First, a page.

Turkish researcher ‘threatened’ and ‘harassed’ over tough question to Gül
Tolga Tanış WASHINGTON
Emrah Altındış (R) is a biologist working in a research center at Harvard University.A Turkish academic researcher who pressed former President Abdullah Gül on the government’s human rights record during a panel in Boston in May claims to have “received threats” and been harassed, mostly by fake online accounts.
Emrah Altındış, a biologist working in a research center at Harvard University, took the floor after Gül’s speech at Harvard earlier this year, questioning whether the former head of state had a “clear conscience” after the government’s crackdown on last year’s nationwide Gezi protests.
“How do you sleep at night when people are dying in Turkey? Aren’t you ashamed to be at the head of such a state?” Altındış asked, shocking many as Turkish government officials usually strive to avoid facing criticism in their public appearances. The question sparked an uneasy mood in the conference room and even Gül, known for his softly spoken demeanor, did not hide his annoyance, saying: “Now, listen to me: No one would let you ask this kind of question so easily.”
Altındış said the episode has had enduring consequences for him. He said harassment began in July, when assistants in his university department claimed he had links with the outlawed Revolutionary People’s Liberation Party/Front (DHKP/C), based on emails sent to them.
“It was clear from the details given about the organization that the email was written by people who knew very well the sensitivity of an average American about terrorist groups,” he said, adding that the message was sent by a fake account and he had not been able to determine the true identity of the sender.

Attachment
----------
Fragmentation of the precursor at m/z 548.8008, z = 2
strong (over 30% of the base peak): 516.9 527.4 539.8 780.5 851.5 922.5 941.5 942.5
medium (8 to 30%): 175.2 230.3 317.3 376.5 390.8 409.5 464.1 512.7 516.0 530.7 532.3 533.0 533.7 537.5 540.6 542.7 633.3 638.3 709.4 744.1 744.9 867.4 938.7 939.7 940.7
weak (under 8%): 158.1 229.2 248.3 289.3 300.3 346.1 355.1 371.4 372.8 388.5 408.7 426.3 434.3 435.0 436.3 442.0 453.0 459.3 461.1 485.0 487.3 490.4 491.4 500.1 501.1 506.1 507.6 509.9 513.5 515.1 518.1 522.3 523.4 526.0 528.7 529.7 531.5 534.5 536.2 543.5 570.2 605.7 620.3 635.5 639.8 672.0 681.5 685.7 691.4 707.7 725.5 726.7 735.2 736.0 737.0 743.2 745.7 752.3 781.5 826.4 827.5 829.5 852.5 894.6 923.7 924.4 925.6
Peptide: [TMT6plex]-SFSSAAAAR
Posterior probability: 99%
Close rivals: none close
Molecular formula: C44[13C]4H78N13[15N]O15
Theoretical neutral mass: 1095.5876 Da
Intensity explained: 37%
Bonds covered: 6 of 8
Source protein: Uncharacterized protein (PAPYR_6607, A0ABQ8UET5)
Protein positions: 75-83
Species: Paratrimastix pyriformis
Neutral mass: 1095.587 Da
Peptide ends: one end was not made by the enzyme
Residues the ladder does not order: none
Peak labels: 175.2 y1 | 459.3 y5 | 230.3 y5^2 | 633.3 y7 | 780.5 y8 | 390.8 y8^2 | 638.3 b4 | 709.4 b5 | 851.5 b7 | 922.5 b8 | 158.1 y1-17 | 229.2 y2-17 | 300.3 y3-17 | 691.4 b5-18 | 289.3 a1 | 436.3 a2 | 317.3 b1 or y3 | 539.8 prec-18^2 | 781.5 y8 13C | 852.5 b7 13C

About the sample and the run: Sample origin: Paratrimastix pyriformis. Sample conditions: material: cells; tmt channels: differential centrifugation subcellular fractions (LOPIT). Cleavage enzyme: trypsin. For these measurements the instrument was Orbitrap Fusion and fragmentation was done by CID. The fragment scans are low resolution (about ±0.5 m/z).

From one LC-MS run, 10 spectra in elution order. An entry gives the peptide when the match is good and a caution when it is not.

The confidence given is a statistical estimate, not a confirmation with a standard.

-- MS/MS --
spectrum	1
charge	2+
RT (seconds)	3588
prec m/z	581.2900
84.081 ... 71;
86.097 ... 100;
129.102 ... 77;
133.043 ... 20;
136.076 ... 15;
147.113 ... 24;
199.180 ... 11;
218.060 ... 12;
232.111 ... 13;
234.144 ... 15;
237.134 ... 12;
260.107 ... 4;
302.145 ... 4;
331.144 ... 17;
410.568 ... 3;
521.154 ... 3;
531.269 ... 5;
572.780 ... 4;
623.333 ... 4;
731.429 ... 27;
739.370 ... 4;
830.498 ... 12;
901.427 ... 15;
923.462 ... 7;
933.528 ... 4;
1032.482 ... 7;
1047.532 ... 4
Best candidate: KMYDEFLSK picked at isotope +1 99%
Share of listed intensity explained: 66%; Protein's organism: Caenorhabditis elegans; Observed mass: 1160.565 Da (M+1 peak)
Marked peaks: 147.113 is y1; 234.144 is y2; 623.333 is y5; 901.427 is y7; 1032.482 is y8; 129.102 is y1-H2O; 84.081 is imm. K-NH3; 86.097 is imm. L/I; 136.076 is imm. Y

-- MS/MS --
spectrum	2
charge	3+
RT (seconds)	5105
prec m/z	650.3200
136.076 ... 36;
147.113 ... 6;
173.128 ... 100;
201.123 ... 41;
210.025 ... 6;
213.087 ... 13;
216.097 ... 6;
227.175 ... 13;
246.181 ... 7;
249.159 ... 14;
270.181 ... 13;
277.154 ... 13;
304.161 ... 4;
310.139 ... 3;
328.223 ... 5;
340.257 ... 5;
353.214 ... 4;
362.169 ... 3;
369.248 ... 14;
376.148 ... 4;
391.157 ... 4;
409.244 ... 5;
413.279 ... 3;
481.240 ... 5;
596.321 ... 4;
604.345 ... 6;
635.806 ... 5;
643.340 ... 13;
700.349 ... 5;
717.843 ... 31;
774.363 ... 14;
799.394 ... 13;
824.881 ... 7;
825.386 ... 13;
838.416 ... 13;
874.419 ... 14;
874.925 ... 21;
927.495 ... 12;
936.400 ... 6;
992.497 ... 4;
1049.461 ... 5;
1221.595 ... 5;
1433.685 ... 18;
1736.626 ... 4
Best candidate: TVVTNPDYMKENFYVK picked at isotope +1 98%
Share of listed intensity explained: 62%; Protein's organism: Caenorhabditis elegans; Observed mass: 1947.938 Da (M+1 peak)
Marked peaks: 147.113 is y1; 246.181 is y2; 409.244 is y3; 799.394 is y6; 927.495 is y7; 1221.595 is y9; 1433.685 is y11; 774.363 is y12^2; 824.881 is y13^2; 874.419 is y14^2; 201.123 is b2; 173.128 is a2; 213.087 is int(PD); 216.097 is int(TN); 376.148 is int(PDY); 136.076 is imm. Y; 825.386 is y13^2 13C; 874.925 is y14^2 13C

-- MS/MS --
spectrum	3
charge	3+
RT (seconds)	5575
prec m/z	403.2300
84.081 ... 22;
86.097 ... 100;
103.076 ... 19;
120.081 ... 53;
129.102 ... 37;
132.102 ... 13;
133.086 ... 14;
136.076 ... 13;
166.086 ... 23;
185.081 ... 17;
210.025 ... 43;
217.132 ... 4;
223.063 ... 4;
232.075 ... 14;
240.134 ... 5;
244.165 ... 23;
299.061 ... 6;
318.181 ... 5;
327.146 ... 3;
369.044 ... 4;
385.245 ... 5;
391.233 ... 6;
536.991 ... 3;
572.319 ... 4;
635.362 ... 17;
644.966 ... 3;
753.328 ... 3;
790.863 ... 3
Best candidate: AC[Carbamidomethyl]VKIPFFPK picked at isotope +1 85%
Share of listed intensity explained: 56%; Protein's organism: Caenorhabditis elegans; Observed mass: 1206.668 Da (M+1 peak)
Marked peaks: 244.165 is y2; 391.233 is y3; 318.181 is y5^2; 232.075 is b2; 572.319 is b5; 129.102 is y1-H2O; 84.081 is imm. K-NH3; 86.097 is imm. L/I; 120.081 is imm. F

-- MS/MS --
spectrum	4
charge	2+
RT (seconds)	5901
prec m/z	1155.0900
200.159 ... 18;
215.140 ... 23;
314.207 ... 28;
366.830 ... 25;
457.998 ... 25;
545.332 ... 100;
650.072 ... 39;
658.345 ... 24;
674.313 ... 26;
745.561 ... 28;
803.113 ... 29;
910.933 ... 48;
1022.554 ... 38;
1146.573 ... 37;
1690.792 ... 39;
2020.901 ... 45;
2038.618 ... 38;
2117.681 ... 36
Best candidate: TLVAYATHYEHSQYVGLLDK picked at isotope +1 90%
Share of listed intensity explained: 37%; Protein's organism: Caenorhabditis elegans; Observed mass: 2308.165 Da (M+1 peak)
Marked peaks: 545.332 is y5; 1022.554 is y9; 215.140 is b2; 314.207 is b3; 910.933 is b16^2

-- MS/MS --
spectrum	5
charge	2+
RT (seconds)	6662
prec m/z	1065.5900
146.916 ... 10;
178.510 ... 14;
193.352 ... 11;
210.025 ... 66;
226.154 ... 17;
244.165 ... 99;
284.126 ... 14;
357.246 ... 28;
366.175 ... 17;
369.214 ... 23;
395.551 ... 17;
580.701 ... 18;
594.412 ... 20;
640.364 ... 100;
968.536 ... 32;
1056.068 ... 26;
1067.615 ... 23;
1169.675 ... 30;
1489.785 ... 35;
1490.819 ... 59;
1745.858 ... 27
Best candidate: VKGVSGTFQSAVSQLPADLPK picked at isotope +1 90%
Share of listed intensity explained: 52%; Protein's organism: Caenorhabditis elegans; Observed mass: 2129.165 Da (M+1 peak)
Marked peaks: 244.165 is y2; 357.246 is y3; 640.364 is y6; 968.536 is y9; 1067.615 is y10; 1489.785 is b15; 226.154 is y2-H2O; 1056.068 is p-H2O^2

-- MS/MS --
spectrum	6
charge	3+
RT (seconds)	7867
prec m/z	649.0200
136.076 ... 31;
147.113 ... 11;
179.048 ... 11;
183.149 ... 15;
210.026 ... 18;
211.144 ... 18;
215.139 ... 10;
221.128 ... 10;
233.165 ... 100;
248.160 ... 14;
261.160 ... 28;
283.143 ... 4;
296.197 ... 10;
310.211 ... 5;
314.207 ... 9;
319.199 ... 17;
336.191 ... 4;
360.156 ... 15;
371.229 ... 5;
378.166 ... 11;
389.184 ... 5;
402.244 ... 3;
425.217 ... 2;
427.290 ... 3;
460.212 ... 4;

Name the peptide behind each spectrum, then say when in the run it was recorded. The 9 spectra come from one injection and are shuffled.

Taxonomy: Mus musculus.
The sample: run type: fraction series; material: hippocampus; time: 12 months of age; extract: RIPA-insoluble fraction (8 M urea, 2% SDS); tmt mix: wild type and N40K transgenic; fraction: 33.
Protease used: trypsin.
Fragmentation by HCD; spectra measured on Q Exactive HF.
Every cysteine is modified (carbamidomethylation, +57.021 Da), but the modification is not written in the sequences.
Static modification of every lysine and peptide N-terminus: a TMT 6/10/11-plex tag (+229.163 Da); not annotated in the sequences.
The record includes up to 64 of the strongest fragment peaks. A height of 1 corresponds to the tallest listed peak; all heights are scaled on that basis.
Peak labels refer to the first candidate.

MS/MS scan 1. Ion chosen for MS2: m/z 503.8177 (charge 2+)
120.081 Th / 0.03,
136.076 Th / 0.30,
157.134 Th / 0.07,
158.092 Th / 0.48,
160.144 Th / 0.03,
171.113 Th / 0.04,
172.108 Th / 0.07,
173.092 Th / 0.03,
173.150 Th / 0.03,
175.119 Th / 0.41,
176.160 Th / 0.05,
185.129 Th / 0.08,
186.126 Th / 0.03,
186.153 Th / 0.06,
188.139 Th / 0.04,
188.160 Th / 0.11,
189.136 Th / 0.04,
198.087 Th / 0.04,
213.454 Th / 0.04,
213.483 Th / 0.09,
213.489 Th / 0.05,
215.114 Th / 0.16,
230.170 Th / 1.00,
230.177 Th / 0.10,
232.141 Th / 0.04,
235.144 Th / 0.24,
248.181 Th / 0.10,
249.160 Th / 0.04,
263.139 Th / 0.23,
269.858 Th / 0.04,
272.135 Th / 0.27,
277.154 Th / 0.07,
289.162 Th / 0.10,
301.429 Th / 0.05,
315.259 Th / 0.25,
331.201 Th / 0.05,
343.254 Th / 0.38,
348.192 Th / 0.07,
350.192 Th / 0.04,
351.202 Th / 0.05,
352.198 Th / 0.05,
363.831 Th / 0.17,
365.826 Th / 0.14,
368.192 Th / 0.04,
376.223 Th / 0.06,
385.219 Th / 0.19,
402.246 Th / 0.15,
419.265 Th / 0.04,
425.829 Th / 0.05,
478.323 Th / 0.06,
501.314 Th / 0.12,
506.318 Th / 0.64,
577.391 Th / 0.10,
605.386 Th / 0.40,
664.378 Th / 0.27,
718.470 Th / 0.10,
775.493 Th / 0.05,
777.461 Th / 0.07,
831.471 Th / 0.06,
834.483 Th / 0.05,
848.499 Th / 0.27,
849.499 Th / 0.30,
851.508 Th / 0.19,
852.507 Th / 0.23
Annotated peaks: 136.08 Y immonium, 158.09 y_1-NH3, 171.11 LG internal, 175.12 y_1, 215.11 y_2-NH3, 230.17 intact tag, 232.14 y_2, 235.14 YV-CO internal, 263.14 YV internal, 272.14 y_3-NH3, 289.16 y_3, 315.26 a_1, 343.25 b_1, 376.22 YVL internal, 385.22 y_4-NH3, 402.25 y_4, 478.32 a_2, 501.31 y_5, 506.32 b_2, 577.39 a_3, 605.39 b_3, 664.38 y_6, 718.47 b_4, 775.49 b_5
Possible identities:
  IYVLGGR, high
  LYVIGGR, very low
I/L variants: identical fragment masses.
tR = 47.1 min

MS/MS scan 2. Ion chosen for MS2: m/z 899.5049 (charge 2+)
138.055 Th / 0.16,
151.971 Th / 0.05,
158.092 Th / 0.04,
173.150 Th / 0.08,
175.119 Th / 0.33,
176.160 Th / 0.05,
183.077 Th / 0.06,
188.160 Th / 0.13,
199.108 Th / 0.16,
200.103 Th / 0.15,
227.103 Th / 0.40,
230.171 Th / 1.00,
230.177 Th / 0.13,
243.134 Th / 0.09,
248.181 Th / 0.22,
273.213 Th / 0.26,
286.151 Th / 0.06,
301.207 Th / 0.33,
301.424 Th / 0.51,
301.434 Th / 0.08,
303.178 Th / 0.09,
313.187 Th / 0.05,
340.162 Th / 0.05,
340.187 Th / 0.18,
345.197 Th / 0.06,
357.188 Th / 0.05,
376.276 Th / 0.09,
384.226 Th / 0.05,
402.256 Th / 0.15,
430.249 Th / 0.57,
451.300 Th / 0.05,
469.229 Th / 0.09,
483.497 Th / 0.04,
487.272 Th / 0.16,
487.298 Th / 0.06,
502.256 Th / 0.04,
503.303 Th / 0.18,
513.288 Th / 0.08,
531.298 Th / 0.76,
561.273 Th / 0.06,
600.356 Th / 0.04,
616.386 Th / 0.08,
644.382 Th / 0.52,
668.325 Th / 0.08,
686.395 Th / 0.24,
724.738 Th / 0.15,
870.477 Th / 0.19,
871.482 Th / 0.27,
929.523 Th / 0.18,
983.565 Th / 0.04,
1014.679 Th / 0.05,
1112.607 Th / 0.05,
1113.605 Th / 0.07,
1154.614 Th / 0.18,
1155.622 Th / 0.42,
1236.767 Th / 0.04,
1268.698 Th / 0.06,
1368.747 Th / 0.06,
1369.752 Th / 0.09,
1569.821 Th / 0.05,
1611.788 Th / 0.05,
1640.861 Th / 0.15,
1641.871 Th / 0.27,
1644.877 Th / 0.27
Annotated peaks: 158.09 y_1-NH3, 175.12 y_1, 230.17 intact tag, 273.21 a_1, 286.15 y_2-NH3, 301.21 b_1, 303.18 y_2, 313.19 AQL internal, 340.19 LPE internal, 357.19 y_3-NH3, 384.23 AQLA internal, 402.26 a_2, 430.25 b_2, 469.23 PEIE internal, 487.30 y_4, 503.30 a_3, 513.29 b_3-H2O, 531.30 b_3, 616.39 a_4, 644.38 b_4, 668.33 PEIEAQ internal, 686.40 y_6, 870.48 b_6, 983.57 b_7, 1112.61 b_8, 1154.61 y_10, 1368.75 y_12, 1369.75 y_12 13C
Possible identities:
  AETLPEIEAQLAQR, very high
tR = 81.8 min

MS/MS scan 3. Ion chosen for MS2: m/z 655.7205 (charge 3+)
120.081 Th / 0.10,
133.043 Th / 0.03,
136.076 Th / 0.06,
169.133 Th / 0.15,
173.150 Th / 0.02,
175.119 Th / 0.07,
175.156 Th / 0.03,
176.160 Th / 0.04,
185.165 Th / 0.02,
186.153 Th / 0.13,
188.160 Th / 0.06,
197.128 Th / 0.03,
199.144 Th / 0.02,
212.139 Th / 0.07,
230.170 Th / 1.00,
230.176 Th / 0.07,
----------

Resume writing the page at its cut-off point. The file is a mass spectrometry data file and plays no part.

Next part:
Altındaş also said he has received around 100 insulting messages calling him a “Jewish seed,” “Greek seed,” “Armenian seed,” “Bloodless Kurd,” and “traitor.” Some messages have also included death threats, he added.
He also said a number of female online profile accounts have pressed for a meeting with him. “My lawyers here have detected that these accounts are linked to different addresses in Turkey and Europe. When we looked into it, we saw that most of these profiles were fake. Maybe a deep mind was conspiring to shame me, or force me to apologize,” Altındaş said.
On the day after he asked the question, a fake Twitter account in his name was opened, prompting him to enter the social media world to clarify the situation.
Nevertheless, despite the trouble that it has caused, Altındiş says he does not regret raising the question.
“If it resulted in the tiniest relief for families who have been the victims of human rights violations, this will give me satisfaction for a lifetime. Besides, courage is contagious. People saw that the wall of fear can be torn down when people come together. I believe that these anti-democratic walls will be torn down again. What I have experienced is no exception to the many people paying the price for democracy and freedom,” he said.